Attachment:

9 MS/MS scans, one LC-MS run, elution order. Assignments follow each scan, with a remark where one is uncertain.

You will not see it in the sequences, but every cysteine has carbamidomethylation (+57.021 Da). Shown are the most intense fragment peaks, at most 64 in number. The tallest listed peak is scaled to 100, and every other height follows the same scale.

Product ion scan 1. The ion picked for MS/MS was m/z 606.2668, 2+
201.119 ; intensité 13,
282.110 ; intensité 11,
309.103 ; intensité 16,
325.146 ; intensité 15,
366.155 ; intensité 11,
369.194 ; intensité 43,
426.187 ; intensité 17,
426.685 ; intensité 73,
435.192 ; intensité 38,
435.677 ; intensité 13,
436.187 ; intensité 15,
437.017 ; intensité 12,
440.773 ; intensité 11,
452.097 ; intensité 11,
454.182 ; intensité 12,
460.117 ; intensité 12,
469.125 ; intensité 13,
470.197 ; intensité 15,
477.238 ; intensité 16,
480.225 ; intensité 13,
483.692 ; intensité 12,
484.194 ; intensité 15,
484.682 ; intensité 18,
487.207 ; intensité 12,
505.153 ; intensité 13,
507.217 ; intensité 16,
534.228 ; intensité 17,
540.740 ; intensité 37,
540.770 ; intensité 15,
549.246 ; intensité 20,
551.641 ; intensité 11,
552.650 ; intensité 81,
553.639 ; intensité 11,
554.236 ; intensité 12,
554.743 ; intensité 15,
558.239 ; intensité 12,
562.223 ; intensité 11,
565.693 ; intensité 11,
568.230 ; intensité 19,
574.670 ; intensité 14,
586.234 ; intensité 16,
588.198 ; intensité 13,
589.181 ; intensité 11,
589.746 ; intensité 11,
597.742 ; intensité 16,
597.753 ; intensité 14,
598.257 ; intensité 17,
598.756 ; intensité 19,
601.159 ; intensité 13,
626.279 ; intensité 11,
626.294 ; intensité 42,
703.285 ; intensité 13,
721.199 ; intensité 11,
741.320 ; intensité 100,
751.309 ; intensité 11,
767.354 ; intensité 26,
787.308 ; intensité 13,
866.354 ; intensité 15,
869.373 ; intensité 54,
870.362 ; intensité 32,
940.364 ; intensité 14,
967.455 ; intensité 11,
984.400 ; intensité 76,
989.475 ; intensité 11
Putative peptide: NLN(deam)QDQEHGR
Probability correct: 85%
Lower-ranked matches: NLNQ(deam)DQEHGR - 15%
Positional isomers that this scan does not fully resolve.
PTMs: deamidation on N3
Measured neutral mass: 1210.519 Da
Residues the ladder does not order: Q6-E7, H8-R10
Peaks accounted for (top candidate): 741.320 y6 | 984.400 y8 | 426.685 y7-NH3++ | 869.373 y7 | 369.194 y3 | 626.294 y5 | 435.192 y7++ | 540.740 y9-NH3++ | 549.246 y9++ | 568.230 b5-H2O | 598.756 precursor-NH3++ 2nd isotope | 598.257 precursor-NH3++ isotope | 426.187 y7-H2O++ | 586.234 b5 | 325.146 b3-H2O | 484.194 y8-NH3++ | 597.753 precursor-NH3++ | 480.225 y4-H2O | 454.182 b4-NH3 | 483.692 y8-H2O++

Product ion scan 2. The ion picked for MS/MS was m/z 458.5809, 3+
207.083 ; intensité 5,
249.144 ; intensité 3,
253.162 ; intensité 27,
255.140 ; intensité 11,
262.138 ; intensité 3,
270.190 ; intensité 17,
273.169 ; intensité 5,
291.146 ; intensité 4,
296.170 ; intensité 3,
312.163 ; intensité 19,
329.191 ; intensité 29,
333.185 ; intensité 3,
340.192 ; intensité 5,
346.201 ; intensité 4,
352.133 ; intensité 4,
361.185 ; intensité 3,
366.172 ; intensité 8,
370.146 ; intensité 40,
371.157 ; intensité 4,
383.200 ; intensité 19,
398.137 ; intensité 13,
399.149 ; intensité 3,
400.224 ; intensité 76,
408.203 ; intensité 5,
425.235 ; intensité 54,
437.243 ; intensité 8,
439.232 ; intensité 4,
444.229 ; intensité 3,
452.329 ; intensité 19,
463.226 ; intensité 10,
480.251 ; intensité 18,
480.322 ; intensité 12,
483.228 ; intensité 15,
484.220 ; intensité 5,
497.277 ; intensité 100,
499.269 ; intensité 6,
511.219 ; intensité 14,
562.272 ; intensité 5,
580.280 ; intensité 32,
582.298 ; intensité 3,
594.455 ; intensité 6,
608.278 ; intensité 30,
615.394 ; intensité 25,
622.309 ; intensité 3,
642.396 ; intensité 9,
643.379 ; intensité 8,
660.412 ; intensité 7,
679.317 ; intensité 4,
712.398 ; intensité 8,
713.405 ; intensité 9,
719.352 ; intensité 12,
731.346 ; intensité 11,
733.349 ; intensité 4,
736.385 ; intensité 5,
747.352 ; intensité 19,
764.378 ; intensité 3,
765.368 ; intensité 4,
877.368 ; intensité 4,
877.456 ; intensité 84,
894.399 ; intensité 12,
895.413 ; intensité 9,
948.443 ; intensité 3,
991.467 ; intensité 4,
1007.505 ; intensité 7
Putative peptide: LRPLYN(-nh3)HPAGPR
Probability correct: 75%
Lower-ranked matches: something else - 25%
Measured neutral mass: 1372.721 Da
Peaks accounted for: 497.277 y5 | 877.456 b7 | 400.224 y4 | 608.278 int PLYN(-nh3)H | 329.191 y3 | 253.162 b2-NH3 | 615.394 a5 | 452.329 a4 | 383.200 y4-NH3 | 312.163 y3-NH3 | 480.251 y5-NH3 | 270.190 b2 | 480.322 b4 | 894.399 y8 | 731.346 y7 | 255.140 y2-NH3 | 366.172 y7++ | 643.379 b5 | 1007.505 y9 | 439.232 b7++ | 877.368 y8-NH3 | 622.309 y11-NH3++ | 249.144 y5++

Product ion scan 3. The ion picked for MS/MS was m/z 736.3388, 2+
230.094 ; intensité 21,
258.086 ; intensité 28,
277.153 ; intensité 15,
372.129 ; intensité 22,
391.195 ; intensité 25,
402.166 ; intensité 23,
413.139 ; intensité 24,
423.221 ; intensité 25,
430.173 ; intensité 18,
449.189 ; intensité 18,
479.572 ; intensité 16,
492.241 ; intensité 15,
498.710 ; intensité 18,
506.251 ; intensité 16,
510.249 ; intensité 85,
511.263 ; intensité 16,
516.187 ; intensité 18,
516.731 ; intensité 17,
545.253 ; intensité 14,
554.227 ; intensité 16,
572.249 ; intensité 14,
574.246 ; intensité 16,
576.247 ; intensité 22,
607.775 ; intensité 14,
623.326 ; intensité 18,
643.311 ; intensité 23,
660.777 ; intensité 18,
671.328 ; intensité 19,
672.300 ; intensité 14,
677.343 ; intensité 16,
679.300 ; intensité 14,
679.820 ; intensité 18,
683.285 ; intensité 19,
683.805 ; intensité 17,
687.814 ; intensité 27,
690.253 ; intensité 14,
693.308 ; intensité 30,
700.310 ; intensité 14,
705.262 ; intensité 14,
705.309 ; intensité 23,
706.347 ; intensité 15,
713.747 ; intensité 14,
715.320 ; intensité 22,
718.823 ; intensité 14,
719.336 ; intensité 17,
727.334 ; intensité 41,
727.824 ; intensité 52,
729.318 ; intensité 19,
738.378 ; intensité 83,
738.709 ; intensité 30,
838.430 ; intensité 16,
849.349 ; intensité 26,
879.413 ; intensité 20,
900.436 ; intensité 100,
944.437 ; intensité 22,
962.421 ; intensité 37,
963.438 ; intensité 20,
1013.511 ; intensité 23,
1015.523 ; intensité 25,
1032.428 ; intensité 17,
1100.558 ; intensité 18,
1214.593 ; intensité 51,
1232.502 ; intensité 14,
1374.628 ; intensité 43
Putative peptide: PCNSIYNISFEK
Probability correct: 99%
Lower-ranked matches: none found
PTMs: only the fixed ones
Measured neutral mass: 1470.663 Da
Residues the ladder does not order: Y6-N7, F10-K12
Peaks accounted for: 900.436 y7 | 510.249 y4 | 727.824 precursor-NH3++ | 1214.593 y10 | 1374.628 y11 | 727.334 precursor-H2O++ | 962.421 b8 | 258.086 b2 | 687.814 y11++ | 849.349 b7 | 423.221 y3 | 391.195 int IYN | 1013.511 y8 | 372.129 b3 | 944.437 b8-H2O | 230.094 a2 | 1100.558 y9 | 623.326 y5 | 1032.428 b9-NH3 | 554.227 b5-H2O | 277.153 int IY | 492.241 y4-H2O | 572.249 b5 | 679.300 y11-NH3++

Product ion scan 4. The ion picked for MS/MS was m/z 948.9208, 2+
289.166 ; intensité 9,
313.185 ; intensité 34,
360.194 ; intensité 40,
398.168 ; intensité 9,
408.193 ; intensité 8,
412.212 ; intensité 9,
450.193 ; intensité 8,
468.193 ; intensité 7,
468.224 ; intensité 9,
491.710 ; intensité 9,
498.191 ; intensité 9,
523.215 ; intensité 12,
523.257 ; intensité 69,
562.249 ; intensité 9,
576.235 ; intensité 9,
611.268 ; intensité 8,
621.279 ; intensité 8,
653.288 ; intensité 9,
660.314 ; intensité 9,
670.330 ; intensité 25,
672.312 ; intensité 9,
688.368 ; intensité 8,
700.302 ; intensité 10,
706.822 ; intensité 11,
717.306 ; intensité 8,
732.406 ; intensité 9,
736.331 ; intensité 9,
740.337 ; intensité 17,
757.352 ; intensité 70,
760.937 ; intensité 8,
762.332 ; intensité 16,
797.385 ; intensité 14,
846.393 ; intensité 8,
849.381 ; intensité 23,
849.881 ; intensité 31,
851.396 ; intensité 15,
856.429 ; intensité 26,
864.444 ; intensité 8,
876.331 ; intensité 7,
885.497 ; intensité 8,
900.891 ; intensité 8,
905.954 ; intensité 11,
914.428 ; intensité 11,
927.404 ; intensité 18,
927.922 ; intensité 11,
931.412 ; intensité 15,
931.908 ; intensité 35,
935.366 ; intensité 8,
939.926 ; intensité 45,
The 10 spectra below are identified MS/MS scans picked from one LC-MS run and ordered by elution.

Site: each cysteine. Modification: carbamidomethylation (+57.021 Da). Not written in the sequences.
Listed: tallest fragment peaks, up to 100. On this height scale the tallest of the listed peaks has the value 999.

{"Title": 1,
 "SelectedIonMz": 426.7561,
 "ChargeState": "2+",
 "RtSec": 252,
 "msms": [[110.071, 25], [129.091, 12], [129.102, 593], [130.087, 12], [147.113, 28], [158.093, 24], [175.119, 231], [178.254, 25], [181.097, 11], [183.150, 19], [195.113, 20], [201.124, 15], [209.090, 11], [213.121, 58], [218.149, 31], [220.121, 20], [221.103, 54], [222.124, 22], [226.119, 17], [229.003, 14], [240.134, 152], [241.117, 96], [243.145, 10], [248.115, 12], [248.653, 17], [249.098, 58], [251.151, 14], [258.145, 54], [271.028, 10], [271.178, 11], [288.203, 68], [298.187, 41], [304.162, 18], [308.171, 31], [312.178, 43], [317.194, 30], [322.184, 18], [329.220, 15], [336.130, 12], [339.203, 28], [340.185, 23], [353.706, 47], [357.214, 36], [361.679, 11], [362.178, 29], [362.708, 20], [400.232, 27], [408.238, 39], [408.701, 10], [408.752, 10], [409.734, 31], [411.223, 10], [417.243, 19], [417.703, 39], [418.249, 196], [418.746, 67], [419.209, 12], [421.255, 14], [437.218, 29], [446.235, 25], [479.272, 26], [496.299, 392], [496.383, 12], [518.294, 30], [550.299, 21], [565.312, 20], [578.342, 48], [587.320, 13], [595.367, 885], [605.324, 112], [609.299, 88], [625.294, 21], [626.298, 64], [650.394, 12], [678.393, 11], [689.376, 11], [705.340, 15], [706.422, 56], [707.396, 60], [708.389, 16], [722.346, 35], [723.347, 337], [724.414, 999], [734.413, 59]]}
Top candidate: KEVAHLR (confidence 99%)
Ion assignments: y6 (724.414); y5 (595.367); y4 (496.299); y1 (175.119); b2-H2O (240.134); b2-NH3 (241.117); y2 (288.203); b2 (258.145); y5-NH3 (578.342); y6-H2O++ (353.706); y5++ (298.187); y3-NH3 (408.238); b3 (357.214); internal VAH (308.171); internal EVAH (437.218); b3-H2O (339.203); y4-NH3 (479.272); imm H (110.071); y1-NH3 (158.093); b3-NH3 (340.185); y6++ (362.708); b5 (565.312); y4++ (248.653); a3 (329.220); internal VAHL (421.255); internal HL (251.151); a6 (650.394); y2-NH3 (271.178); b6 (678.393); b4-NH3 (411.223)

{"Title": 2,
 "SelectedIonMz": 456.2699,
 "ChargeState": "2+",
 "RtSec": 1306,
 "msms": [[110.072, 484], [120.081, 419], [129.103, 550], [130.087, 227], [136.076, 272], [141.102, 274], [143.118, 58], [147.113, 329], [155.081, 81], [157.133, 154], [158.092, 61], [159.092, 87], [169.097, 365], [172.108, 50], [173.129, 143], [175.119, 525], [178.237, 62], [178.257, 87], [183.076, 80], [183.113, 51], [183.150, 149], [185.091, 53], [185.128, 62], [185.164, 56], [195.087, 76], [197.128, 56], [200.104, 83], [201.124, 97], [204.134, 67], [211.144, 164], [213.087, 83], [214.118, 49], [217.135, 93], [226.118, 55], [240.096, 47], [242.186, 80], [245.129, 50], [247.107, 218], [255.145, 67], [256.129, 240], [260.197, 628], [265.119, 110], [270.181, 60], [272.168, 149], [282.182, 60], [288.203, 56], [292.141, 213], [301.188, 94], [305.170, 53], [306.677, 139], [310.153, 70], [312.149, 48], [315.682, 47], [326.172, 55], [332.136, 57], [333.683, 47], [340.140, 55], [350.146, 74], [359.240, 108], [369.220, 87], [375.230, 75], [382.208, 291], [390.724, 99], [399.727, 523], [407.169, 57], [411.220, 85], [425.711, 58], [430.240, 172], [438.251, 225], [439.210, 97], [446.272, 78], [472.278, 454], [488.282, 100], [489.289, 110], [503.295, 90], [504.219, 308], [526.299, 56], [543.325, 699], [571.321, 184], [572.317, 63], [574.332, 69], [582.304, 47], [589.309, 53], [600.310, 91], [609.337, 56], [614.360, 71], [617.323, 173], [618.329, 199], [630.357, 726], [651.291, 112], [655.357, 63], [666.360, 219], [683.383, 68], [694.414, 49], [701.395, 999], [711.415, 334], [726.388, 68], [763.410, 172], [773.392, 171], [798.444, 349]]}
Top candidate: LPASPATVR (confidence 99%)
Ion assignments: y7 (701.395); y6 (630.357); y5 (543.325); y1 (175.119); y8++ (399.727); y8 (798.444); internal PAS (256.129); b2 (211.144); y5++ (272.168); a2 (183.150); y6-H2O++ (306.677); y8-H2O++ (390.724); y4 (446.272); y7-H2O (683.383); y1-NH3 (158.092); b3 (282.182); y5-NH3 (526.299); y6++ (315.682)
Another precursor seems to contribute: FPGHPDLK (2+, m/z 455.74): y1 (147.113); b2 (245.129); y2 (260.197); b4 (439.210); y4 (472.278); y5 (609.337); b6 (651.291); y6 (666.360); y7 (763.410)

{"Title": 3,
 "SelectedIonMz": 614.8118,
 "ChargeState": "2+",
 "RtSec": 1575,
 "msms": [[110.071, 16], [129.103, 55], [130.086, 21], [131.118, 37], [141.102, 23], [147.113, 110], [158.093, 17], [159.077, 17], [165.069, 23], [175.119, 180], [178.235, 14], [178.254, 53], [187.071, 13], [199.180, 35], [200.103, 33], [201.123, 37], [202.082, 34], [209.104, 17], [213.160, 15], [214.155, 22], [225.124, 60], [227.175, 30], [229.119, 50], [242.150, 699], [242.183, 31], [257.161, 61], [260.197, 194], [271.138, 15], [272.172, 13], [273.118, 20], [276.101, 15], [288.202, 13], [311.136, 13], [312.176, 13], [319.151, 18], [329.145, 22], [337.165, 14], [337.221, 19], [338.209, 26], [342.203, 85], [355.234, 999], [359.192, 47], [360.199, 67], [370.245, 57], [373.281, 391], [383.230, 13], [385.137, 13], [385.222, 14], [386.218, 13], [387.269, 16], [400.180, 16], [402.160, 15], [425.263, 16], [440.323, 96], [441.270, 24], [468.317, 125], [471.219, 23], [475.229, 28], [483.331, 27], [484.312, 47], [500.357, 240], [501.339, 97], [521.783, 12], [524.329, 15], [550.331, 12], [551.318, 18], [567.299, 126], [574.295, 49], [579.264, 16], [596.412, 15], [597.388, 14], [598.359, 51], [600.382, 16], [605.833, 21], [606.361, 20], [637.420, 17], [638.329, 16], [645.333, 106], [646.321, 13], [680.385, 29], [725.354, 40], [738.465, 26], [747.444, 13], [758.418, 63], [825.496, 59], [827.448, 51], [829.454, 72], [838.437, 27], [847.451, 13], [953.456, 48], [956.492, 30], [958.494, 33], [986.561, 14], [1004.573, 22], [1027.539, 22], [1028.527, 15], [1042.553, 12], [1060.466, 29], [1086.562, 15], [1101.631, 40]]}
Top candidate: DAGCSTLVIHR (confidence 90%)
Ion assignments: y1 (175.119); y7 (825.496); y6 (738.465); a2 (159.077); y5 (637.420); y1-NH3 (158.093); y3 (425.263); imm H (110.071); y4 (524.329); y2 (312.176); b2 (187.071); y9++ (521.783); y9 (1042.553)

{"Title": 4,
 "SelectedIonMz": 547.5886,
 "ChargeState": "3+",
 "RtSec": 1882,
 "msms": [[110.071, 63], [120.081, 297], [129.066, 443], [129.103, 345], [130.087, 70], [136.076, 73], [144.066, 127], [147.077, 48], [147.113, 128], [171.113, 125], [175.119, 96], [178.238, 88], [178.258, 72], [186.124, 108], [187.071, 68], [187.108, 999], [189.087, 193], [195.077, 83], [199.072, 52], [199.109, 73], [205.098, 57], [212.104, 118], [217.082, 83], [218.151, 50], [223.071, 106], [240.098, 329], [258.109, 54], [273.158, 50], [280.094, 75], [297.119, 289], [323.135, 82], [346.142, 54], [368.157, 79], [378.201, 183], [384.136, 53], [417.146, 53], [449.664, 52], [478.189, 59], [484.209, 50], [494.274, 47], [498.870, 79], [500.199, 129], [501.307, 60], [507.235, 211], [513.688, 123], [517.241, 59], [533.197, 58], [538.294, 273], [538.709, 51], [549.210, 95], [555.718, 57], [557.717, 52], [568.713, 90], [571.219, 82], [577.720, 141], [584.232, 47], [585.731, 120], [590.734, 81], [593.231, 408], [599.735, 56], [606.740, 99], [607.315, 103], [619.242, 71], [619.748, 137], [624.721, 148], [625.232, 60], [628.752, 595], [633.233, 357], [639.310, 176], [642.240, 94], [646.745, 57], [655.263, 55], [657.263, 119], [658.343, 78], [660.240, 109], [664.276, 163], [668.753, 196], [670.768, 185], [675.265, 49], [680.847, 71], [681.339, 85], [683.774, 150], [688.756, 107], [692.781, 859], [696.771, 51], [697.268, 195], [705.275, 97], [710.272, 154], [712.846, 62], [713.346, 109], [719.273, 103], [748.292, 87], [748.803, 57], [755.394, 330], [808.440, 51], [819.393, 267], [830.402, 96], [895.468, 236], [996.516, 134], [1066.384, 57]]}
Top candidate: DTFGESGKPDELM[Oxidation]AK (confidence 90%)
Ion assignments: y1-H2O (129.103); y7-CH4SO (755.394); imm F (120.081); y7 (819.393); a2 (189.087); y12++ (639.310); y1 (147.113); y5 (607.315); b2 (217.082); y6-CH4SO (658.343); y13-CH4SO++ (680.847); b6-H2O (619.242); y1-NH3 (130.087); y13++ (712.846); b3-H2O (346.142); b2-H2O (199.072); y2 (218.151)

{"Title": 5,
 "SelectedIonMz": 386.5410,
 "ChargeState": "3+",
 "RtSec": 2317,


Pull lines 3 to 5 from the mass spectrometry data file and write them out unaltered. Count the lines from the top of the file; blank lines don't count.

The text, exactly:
Product ion scan 1. The ion picked for MS/MS was m/z 606.2668, 2+
201.119 ; intensité 13,
282.110 ; intensité 11,